- Student Engagement in Higher Education: Theoretical Perspectives and Practical Approaches for Diverse Populations
The concept of student engagement has quickly gained salience in higher education as a powerful way to envision a high quality undergraduate experience that fosters student success. Although student engagement is a straightforward notion firmly grounded in decades of research on what matters to student learning and development, it is in no way a universal conception of the undergraduate experience. Student engagement falls short in terms of attending to issues regarding the quality of educational activities and the extent to which all students benefit in the same ways from engagement. In Student Engagement in Higher Education, the editors crafted a volume that addresses some of these shortcomings by elaborating the needs of diverse students and exposing problematic engagement trends among these populations. Every chapter offers practical guidance for institutions willing to accept their responsibility for the engagement of all students. The authors strive to modernize a tested construct and build a more relevant theoretical and practical base for diverse student populations in higher education.
Editors Shaun R. Harper and Stephen John Quaye have assembled a talented troupe of authors with experience in an array of postsecondary institutions—many as administrators, some as scholars, but all as practitioners—to share their insights into how to work effectively with diverse student populations. Each of the 16 jointly authored chapters offers a unique perspective on a particular population of students. The chapters share a similar structure of stating the problem, reviewing theoretical foundations, and concluding with innovative strategies and practical suggestions for institutions seeking to optimize engagement for all students.
In titling chapter 1, “Beyond Sameness, with Engagement and Outcomes for All” the editors make plain their pledge to move beyond treating all students the same and to instead create conditions in the environment that take into account the particular needs of diverse student populations. This chapter provides a comprehensive and practical introduction to the subject of this volume. One of the most important points made in the opening [End Page 471] chapter is the importance of placing the onus for student engagement on faculty, staff and administrators. Because engagement is defined as a measure of institutional quality, it is incumbent upon institutions to be intentional about creating educationally engaging learning environments.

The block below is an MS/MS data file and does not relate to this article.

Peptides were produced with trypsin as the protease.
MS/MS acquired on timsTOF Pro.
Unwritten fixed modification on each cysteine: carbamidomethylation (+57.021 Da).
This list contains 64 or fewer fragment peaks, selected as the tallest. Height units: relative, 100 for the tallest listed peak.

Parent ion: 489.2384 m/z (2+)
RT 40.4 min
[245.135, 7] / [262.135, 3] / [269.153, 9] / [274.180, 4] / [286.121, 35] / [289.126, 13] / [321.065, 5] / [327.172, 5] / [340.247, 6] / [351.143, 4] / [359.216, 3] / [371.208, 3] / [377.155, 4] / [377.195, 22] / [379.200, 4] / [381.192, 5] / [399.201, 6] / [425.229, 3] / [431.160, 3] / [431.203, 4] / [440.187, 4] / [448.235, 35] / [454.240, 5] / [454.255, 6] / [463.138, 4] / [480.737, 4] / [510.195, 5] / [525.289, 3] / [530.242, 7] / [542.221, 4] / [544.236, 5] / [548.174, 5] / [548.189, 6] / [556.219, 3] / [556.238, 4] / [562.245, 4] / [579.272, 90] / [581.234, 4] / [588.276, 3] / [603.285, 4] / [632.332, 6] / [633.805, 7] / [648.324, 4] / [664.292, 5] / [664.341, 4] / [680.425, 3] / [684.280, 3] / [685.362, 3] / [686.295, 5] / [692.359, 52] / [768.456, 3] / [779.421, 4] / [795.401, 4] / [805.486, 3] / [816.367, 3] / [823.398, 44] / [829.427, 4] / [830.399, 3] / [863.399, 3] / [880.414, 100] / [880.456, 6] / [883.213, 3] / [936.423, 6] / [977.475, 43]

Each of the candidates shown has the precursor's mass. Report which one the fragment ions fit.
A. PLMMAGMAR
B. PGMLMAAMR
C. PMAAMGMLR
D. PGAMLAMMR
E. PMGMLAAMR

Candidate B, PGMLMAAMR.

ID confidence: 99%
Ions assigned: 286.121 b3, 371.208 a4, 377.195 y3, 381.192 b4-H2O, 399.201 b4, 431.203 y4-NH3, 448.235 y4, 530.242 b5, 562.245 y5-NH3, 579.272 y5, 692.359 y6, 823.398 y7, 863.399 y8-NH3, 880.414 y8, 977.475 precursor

The psychosocial and transition issues of international students are comprehensively addressed in chapter 2 by Anderson, Carmichael, Harper and Huang. The authors outline the fundamental challenges faced by international students including academic, sociocultural and dietary issues, and offer transition theory and the framework of surprise and sense making as approaches to understanding the international student experience. According to Nichols and Quaye, the authors of chapter 3, the needs of students with disabilities are largely unnoticed and often neglected at most college campuses. The discussion in this chapter focuses squarely on the barriers that impede the academic and social engagement of students with disabilities. The theories discussed elaborate the view that educators shift from a deficit-minded orientation of students with disabilities to a view of students as capable.
The authors of chapter 4 assert that the needs of LGBTQ students must be understood by situating their identity development within a heterosexist culture and homophobic collegiate environment. Schueler, Hoffman, and Peterson outline appropriate identity theories that educators should keep in mind as they support LGBTQ students coming to understand themselves and confront the overwhelming societal view that privileges heterosexuality. The chapter closes with innovative strategies for creating a safe and engaging campus for LGBTQ students and an inspiring image of the student experience at a campus at which these strategies were implemented.
Chapter 5 discusses the ways in which students from minority religious groups are isolated and marginalized on many campuses. Authors Mahaffey and Smith explain that although contemporary campus climates seem to be more receptive to issues of spirituality, with some student affairs educators openly addressing issues of religion, students from minority religious groups face a host of issues that their Christian and...